On net, we conclude that 2014 gains in unit demand are far less than one would expect under the simple framing of ’30 million newly insured’, and could in fact be negative. We expect total change in the un-insured to be much smaller – anywhere from zero to 19 million. And, we believe that the generosity of coverage purchased will fall, and could easily fall far enough to offset any demand gains from growing numbers of insured persons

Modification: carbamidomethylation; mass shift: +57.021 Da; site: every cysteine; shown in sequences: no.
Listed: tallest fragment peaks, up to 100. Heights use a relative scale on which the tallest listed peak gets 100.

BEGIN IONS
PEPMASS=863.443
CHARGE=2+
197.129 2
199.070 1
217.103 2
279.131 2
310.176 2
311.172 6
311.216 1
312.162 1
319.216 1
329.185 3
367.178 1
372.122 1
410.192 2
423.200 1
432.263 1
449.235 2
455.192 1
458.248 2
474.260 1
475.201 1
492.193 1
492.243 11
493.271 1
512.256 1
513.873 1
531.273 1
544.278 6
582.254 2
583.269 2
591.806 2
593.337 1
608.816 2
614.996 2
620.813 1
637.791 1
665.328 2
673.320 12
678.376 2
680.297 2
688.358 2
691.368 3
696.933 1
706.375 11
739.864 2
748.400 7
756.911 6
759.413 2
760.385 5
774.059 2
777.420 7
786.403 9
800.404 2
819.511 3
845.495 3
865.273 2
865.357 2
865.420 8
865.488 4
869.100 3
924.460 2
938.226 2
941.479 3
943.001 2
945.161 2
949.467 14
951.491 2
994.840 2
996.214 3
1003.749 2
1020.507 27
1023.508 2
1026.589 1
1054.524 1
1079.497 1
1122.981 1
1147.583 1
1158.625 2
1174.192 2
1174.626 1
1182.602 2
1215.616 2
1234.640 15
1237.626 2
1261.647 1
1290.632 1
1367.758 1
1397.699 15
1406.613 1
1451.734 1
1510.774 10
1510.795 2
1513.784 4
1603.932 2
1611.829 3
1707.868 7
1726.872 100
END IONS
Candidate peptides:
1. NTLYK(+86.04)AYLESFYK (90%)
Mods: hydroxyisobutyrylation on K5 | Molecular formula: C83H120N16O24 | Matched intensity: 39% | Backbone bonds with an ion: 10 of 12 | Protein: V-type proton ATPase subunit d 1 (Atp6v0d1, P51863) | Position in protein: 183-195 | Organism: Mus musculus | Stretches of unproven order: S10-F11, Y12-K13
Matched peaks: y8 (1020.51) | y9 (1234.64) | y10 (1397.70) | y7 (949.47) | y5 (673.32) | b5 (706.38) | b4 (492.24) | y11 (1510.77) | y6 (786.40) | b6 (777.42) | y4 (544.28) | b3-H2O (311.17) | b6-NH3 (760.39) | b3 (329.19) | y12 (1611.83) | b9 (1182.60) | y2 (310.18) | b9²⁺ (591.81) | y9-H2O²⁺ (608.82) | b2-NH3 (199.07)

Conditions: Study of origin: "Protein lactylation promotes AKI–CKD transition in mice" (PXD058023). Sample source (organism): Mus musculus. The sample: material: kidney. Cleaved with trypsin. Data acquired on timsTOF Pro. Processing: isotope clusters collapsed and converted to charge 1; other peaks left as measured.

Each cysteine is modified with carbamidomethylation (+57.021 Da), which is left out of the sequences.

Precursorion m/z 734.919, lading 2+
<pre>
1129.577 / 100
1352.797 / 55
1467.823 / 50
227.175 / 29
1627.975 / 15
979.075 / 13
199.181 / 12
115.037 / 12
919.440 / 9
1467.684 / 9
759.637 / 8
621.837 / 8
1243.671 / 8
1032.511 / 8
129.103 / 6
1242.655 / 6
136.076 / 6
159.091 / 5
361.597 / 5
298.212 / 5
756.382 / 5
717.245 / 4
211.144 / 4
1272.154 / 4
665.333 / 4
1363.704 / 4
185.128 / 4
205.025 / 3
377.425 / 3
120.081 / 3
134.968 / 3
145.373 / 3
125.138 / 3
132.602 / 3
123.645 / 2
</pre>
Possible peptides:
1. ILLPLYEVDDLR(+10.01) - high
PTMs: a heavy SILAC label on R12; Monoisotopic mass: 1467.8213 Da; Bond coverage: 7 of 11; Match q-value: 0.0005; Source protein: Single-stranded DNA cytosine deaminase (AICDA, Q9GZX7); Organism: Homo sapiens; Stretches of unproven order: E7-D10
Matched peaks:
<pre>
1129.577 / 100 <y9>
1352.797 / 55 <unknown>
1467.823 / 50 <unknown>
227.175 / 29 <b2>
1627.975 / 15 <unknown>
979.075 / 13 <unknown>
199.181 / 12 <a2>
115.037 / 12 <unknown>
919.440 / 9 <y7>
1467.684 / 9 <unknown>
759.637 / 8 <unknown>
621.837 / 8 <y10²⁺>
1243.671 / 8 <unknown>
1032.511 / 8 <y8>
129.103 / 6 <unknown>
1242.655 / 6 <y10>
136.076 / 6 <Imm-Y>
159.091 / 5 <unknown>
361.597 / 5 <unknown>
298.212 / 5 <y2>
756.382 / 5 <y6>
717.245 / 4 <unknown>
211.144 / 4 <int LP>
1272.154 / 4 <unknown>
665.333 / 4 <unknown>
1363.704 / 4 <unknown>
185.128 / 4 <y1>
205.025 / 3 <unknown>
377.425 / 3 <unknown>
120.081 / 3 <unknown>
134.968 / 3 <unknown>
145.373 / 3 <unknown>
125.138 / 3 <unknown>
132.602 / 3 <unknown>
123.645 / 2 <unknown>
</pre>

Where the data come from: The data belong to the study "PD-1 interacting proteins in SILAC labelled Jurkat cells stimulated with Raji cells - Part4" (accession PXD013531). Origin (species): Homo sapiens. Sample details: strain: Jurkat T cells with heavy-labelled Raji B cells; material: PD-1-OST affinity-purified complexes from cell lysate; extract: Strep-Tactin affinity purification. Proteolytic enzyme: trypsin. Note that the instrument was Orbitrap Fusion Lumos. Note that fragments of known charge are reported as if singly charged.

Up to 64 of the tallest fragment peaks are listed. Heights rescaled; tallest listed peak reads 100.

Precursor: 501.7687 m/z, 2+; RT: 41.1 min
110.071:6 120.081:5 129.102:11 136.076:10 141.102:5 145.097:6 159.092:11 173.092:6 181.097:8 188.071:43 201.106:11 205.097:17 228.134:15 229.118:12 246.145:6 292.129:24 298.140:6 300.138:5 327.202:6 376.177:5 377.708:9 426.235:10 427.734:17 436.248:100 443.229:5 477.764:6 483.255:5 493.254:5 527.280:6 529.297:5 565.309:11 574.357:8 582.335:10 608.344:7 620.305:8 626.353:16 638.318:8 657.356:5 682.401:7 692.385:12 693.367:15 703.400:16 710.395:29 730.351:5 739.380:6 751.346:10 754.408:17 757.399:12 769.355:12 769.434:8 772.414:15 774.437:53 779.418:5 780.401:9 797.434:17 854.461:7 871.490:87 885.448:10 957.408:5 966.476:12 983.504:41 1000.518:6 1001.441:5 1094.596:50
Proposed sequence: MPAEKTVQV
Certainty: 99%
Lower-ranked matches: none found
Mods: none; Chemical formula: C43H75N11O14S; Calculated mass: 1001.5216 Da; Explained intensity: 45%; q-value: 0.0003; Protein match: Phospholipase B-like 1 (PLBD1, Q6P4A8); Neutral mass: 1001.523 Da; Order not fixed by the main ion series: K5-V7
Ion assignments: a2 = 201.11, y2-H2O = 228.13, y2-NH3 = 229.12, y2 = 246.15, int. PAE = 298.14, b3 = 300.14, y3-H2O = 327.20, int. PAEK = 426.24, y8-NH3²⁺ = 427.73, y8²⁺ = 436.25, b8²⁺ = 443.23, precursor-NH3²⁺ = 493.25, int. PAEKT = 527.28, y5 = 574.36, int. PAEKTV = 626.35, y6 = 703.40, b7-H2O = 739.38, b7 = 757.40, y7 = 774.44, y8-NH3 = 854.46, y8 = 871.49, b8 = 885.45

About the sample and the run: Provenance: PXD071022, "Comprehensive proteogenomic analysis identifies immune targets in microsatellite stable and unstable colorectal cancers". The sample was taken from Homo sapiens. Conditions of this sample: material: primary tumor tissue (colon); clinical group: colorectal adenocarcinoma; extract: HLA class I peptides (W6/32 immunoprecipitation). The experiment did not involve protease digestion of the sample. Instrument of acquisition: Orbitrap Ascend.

Investment Implications

Healthcare in aggregate trades at sub-SP500 multiples, thus share prices appear not to reflect an expectation of a large 2014 step-change in demand. This is consistent with our finding that such a demand step-change is an unlikely event; accordingly we have no basis for making a broad claim that healthcare in aggregate is overvalued